Identifying with the Will itself, which has freely entered this Game of Life and form is entirely scandalous. And if you are successful in accepting your bound personal Will as ultimately the result of a perfectly freely acting Thing, you ultimately find yourself to BE Babalon, perfectly accepting of the Will in all of its questionable, scandalous, painful, joyous forms - and then, even more scandalous, the terrible, premoral Chaos Itself - the only perfectly free thing in the universe.

But we're talking above the Abyss, before the value judgements that require the later, moral realm, where pain and struggle seek a more stable balance.

That which is perfectly Free is free also of morals. And that is the only truly free thing in existence.

But can you identify yourself with That without losing your f-ing mind and becoming a psychopath?

That's a good question, and the tricky bit.

But the point is to transcend the sense of self identified with the bound personality and, instead, identify with that Will that scandalously even now freely chooses the experience of playing Houdini with your sense of being bound.

You actually are that free thing, playing at unbindling itself in order to remember its true freedom in/through you. That's the Game.

Anyway.

Words...

Experience!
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Re: What is Will? Are we not, by definition, conformed with it?

Postby Hermitas » Mon Mar 23, 2015 7:03 pm

The thing about this game is that it only exists in the present moment.

In the present moment alone lies the Chaos that is the only free thing. And you are bound to its decisions.

Yes, it is a trick of Mind and something of an illusion - not a trick and illusion of words but of Living Mind. Which "you" is really "you"? But it is the very trick of Mind that causes/enables the illusion of individualities. Without it, there is no fun at all.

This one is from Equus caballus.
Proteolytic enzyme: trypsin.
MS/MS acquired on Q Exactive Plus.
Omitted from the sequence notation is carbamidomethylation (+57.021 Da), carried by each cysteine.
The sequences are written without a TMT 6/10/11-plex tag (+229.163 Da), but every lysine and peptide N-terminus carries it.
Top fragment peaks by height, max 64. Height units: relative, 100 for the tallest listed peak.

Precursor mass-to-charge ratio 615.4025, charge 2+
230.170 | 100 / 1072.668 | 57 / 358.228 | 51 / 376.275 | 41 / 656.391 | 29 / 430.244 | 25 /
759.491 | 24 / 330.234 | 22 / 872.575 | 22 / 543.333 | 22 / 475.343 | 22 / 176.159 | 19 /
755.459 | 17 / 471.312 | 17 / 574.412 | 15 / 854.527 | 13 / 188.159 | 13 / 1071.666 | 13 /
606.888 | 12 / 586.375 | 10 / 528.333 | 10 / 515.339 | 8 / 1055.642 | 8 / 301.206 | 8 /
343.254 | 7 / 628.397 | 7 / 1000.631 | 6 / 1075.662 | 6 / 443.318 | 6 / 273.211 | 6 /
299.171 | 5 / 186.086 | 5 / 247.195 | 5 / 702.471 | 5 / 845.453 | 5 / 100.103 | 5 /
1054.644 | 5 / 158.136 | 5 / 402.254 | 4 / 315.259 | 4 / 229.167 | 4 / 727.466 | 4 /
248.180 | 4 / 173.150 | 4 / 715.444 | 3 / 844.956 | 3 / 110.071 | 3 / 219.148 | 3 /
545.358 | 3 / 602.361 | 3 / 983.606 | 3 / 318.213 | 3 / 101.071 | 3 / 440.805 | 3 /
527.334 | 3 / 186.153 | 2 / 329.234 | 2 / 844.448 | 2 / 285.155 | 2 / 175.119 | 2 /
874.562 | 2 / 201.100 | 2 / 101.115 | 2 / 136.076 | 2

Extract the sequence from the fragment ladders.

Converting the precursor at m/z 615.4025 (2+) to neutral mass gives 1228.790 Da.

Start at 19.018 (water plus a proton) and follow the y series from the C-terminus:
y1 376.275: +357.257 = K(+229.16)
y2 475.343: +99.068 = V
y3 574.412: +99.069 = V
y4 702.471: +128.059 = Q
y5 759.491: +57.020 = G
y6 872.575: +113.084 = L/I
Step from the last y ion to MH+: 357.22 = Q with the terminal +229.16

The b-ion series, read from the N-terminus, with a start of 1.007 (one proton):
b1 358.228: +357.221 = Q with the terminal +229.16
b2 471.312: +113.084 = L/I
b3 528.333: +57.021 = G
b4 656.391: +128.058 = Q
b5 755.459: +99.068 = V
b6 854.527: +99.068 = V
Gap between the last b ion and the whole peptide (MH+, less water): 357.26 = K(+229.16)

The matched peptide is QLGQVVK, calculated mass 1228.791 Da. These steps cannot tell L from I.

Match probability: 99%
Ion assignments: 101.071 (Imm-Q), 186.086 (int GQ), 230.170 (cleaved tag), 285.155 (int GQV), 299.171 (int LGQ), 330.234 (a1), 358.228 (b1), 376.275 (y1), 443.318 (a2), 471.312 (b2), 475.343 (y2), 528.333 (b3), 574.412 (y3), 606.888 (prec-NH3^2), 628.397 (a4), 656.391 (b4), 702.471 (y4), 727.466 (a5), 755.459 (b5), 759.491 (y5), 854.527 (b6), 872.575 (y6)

I am divided for love's sake...
Last edited by Hermitas on Mon Mar 23, 2015 7:30 pm, edited 3 times in total.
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Re: What is Will? Are we not, by definition, conformed with it?

Postby Hermitas » Mon Mar 23, 2015 7:07 pm

Anyway, that's the best I got.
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Re: What is Will? Are we not, by definition, conformed with it?

Postby Starry Soul » Mon Mar 23, 2015 7:28 pm

My current solution: "No my will but Thine be done" while I do the best I can.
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Re: What is Will? Are we not, by definition, conformed with it?

Postby Hermitas » Mon Mar 23, 2015 7:37 pm

Not a reply (no offense), but continuing.

What will you be freely fated to choose if I, myself, am freely fated to choose to encourage you to try to stop being the Ruach so much and to start being the Chiah a little more?

Knight to Queen's Bishop 3.

;)

And is the King your Ruach?

Will you strive or yield?

Are you still interested in the game, or are you Not?

Now, decide.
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Re: What is Will? Are we not, by definition, conformed with it?

Postby Gnosomai Emauton » Mon Mar 23, 2015 8:18 pm

Sardonyx wrote:Anyway, that's the best I got.


Pretty great stuff. Definitely got some new synapses firing in all the right ways. No ultimate solutions yet but, then again, I'm still alive so I wouldn't really expect any. ;)

Sardonyx wrote:But it's that sense of identifying with the personality and feeling bound to the material. In this sense, it would represent the bondage of the personality to the outcome of the "break" (as in a game of pool) of the original impetus of the universe.